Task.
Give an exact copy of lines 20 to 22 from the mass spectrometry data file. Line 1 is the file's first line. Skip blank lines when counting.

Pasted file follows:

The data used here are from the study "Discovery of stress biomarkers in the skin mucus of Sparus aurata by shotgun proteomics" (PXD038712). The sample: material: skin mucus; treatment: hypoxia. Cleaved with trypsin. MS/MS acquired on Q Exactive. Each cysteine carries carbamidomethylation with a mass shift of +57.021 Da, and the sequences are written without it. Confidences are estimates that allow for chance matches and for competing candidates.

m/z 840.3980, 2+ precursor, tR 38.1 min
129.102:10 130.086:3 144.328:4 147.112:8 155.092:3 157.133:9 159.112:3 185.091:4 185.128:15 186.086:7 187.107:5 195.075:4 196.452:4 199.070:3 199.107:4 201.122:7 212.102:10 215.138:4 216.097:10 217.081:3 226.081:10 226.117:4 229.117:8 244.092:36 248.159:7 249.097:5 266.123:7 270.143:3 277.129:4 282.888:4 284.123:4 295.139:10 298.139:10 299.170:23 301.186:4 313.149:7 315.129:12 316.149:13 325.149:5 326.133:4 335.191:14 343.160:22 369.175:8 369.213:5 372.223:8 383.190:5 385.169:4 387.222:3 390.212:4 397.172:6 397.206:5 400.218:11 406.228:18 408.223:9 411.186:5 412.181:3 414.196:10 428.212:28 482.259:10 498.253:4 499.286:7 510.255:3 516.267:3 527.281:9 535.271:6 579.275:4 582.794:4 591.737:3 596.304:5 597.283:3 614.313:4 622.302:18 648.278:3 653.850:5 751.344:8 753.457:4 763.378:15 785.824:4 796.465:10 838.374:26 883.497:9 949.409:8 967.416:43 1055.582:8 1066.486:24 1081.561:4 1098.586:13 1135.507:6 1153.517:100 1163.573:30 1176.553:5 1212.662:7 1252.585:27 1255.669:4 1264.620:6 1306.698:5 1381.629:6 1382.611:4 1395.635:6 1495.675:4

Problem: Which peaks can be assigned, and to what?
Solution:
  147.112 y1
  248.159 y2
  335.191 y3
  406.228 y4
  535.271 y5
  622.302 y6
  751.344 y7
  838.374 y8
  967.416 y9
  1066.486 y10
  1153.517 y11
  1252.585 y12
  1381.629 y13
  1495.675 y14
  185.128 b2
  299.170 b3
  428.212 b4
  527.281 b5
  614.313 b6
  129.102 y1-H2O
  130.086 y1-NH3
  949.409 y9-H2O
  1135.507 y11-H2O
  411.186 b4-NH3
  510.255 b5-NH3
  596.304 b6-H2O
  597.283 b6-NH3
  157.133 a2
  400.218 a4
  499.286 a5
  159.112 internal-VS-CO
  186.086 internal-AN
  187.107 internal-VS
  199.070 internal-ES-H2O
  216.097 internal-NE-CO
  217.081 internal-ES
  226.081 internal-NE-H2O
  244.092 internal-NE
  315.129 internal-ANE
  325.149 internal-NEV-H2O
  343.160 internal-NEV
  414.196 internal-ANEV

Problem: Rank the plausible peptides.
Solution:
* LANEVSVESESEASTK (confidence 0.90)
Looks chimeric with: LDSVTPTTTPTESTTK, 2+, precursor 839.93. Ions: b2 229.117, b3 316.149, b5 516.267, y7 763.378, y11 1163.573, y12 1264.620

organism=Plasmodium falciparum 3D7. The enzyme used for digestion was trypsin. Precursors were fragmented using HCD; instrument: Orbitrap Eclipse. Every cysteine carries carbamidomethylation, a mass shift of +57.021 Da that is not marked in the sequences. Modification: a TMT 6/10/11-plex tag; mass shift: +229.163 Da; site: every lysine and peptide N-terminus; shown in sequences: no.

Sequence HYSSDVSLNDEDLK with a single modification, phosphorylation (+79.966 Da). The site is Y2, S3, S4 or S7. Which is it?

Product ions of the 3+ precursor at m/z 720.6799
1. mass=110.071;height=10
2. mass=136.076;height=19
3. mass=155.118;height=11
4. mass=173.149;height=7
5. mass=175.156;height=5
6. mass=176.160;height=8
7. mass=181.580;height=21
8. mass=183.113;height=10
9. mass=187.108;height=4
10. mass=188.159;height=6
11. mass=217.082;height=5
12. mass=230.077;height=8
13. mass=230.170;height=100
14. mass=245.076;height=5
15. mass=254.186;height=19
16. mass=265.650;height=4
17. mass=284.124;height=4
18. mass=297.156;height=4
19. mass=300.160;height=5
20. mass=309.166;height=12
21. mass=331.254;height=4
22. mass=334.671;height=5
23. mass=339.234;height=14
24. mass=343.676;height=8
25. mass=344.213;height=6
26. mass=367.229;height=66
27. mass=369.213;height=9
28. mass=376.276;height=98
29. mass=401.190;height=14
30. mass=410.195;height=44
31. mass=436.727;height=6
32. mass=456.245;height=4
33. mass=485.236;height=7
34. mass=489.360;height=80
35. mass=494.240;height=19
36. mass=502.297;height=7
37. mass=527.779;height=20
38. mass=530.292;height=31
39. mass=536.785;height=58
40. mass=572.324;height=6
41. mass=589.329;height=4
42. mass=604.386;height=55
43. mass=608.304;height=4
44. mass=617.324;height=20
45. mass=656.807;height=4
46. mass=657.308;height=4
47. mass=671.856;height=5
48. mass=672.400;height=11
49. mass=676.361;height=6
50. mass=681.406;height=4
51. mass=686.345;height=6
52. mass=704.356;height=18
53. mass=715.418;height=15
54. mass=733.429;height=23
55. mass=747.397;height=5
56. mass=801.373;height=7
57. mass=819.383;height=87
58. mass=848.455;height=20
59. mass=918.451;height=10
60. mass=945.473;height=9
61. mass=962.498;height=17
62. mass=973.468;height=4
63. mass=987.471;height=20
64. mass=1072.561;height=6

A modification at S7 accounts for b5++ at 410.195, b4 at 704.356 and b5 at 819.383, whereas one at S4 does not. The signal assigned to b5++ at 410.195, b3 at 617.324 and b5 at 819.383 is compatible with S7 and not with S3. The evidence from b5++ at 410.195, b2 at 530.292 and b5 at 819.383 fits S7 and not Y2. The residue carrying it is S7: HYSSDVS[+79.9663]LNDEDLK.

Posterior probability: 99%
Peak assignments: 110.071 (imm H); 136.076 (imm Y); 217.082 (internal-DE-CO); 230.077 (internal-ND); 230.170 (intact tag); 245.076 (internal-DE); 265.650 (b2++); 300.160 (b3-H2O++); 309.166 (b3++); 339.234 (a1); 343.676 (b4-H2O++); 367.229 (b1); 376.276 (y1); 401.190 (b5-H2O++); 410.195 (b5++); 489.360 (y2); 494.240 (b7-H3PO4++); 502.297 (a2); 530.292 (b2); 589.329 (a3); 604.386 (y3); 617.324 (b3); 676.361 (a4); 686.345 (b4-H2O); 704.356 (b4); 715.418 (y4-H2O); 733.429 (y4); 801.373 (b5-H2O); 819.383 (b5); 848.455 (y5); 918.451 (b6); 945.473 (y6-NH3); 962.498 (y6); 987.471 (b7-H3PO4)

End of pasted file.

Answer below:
  185.128 b2
  299.170 b3
  428.212 b4